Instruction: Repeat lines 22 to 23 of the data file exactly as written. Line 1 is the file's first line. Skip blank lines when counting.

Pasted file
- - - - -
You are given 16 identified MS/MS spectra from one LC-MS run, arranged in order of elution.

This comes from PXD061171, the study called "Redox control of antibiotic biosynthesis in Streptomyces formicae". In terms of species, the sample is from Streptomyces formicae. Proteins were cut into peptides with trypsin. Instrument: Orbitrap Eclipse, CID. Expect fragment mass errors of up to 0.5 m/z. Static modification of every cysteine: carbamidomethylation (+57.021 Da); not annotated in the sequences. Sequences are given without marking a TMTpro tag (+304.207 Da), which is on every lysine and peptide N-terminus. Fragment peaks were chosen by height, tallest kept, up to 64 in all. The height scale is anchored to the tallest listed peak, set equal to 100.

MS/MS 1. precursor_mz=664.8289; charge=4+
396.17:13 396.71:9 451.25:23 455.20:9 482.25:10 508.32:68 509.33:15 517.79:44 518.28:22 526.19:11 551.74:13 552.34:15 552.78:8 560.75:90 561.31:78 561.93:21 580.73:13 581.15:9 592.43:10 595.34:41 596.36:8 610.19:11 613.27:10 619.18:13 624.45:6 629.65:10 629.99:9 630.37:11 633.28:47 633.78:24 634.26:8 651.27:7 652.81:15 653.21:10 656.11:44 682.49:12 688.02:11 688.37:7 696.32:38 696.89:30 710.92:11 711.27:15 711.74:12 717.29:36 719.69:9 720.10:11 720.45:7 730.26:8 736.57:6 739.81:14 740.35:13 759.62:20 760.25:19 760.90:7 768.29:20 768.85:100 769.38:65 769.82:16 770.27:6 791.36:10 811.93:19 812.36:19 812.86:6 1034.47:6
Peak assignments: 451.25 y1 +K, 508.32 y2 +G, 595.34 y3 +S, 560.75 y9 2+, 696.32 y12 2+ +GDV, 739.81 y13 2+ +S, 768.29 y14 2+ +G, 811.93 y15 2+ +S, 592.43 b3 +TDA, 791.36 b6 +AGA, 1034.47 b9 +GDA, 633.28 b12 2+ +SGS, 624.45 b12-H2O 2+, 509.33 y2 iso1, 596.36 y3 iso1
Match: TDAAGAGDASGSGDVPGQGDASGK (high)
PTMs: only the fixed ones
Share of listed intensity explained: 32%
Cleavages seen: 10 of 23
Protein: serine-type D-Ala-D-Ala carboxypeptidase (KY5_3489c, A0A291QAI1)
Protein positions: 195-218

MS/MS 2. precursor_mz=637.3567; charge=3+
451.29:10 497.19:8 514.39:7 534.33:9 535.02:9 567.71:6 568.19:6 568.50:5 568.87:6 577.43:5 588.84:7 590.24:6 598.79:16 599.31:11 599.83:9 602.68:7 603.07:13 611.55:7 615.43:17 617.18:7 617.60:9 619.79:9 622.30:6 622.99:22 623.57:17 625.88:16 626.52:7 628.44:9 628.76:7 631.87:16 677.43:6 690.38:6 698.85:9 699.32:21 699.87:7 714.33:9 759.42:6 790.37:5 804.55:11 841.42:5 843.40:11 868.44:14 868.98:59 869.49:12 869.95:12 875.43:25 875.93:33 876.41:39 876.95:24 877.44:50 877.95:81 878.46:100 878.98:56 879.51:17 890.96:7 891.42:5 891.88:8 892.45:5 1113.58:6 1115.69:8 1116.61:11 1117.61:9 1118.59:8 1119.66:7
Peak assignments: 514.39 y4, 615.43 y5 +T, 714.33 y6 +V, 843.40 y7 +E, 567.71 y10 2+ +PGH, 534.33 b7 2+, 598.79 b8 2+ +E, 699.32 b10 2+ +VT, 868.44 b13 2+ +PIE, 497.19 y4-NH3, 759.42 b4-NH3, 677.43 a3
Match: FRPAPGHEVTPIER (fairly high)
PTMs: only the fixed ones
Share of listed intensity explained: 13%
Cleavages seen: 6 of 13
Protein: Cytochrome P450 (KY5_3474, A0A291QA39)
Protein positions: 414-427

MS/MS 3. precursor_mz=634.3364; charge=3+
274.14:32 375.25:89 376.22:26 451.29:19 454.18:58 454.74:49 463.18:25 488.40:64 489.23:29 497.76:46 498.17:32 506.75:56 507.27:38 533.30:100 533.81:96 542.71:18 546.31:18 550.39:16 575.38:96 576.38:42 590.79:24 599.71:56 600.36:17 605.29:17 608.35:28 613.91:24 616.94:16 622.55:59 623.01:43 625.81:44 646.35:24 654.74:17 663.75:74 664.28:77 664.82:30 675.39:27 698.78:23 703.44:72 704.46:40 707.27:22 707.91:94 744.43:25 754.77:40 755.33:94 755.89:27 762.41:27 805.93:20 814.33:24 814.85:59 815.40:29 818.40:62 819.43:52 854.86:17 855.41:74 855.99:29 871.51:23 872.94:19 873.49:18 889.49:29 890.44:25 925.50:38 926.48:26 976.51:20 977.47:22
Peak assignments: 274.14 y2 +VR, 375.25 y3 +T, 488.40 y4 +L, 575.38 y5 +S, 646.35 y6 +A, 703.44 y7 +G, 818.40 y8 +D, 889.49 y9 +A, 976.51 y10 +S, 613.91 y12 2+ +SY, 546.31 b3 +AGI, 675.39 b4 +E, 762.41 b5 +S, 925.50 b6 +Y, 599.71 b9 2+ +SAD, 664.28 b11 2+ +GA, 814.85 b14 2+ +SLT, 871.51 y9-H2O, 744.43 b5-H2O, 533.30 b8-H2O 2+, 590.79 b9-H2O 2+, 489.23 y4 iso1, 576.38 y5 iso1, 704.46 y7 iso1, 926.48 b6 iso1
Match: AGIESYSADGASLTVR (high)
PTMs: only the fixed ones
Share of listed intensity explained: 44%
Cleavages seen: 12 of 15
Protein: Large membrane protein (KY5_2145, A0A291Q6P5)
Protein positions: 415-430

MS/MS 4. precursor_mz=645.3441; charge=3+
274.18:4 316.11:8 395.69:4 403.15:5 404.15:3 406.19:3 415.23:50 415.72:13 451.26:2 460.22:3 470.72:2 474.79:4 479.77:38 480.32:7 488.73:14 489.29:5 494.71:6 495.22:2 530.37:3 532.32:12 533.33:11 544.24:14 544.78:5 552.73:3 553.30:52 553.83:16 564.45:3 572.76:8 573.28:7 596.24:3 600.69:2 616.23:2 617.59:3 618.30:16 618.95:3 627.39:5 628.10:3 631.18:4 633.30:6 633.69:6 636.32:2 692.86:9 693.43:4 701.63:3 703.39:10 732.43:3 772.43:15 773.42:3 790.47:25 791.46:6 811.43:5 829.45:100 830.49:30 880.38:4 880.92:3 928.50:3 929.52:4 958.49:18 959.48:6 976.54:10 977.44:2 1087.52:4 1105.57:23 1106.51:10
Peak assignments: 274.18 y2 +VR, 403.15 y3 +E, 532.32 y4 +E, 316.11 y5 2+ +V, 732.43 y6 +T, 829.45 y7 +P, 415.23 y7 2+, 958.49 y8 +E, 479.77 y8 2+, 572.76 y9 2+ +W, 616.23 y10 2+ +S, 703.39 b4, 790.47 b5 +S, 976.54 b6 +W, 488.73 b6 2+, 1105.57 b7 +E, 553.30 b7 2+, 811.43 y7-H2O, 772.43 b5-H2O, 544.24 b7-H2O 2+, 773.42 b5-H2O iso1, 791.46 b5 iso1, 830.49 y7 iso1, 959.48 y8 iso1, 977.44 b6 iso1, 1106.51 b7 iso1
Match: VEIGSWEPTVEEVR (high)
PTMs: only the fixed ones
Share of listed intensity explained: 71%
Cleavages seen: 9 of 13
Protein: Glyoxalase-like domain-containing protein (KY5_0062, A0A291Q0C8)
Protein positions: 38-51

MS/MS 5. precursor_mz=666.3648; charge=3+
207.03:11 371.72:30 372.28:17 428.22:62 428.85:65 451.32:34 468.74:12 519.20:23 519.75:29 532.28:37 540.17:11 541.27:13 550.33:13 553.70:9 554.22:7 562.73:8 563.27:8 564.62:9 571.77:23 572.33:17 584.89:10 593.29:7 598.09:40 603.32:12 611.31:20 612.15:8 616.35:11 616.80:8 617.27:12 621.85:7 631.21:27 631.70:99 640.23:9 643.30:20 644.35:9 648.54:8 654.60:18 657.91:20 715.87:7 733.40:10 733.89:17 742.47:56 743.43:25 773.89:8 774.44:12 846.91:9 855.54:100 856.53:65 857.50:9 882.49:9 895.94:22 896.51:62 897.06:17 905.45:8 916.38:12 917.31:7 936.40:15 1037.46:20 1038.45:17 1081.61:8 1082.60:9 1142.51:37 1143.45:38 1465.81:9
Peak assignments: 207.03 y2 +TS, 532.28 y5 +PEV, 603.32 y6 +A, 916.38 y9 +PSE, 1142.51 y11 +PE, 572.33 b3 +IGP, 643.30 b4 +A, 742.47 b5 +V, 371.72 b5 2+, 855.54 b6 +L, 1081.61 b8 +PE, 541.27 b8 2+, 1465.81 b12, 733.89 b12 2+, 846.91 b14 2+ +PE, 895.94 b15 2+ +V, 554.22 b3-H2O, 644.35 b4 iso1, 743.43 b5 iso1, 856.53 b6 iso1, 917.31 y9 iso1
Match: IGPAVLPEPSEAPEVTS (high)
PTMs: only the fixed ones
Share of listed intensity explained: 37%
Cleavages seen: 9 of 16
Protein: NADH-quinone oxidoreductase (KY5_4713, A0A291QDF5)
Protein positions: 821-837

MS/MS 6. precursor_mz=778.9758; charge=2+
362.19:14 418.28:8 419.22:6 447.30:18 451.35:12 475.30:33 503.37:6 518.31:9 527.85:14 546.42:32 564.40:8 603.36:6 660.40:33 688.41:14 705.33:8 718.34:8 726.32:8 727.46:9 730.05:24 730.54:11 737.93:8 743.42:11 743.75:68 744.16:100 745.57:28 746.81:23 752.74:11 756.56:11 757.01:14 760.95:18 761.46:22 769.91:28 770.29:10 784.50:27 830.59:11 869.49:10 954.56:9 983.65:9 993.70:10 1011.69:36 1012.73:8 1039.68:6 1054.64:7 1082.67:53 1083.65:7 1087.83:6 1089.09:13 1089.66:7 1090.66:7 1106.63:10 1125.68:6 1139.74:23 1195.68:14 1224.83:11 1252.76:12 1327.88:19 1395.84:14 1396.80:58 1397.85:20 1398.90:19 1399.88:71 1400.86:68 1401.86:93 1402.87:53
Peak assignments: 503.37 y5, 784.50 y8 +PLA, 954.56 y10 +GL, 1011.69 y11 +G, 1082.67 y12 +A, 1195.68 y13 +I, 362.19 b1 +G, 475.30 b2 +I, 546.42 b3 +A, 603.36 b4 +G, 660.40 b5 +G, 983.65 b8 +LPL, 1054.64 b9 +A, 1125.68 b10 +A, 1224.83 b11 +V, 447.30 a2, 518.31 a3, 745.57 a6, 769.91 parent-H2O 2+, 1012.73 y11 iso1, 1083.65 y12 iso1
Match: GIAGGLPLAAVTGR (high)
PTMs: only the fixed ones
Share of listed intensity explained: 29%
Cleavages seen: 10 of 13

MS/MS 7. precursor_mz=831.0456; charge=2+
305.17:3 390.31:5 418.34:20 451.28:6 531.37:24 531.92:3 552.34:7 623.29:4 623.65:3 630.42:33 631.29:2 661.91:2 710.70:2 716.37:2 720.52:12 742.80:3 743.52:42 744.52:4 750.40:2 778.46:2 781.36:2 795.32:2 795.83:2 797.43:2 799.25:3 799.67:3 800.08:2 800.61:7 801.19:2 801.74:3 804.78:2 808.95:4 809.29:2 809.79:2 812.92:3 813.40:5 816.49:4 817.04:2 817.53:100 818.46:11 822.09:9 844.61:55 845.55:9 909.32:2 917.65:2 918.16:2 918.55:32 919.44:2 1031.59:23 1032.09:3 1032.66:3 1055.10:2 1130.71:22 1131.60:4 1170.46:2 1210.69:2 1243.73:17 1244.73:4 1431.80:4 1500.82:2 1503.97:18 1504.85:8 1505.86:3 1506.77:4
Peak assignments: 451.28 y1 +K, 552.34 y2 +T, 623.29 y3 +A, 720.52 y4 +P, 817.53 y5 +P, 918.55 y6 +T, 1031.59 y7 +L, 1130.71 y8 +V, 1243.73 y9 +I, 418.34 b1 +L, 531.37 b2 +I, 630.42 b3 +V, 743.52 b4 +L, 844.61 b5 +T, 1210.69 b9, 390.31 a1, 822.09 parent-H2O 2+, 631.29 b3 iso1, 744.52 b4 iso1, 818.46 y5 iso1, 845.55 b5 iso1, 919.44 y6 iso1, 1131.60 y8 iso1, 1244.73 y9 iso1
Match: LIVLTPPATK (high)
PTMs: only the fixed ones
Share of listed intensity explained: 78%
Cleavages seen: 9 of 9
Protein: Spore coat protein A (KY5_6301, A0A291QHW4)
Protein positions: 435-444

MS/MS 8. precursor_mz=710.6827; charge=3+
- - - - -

274.14:32 375.25:89 376.22:26 451.29:19 454.18:58 454.74:49 463.18:25 488.40:64 489.23:29 497.76:46 498.17:32 506.75:56 507.27:38 533.30:100 533.81:96 542.71:18 546.31:18 550.39:16 575.38:96 576.38:42 590.79:24 599.71:56 600.36:17 605.29:17 608.35:28 613.91:24 616.94:16 622.55:59 623.01:43 625.81:44 646.35:24 654.74:17 663.75:74 664.28:77 664.82:30 675.39:27 698.78:23 703.44:72 704.46:40 707.27:22 707.91:94 744.43:25 754.77:40 755.33:94 755.89:27 762.41:27 805.93:20 814.33:24 814.85:59 815.40:29 818.40:62 819.43:52 854.86:17 855.41:74 855.99:29 871.51:23 872.94:19 873.49:18 889.49:29 890.44:25 925.50:38 926.48:26 976.51:20 977.47:22
Peak assignments: 274.14 y2 +VR, 375.25 y3 +T, 488.40 y4 +L, 575.38 y5 +S, 646.35 y6 +A, 703.44 y7 +G, 818.40 y8 +D, 889.49 y9 +A, 976.51 y10 +S, 613.91 y12 2+ +SY, 546.31 b3 +AGI, 675.39 b4 +E, 762.41 b5 +S, 925.50 b6 +Y, 599.71 b9 2+ +SAD, 664.28 b11 2+ +GA, 814.85 b14 2+ +SLT, 871.51 y9-H2O, 744.43 b5-H2O, 533.30 b8-H2O 2+, 590.79 b9-H2O 2+, 489.23 y4 iso1, 576.38 y5 iso1, 704.46 y7 iso1, 926.48 b6 iso1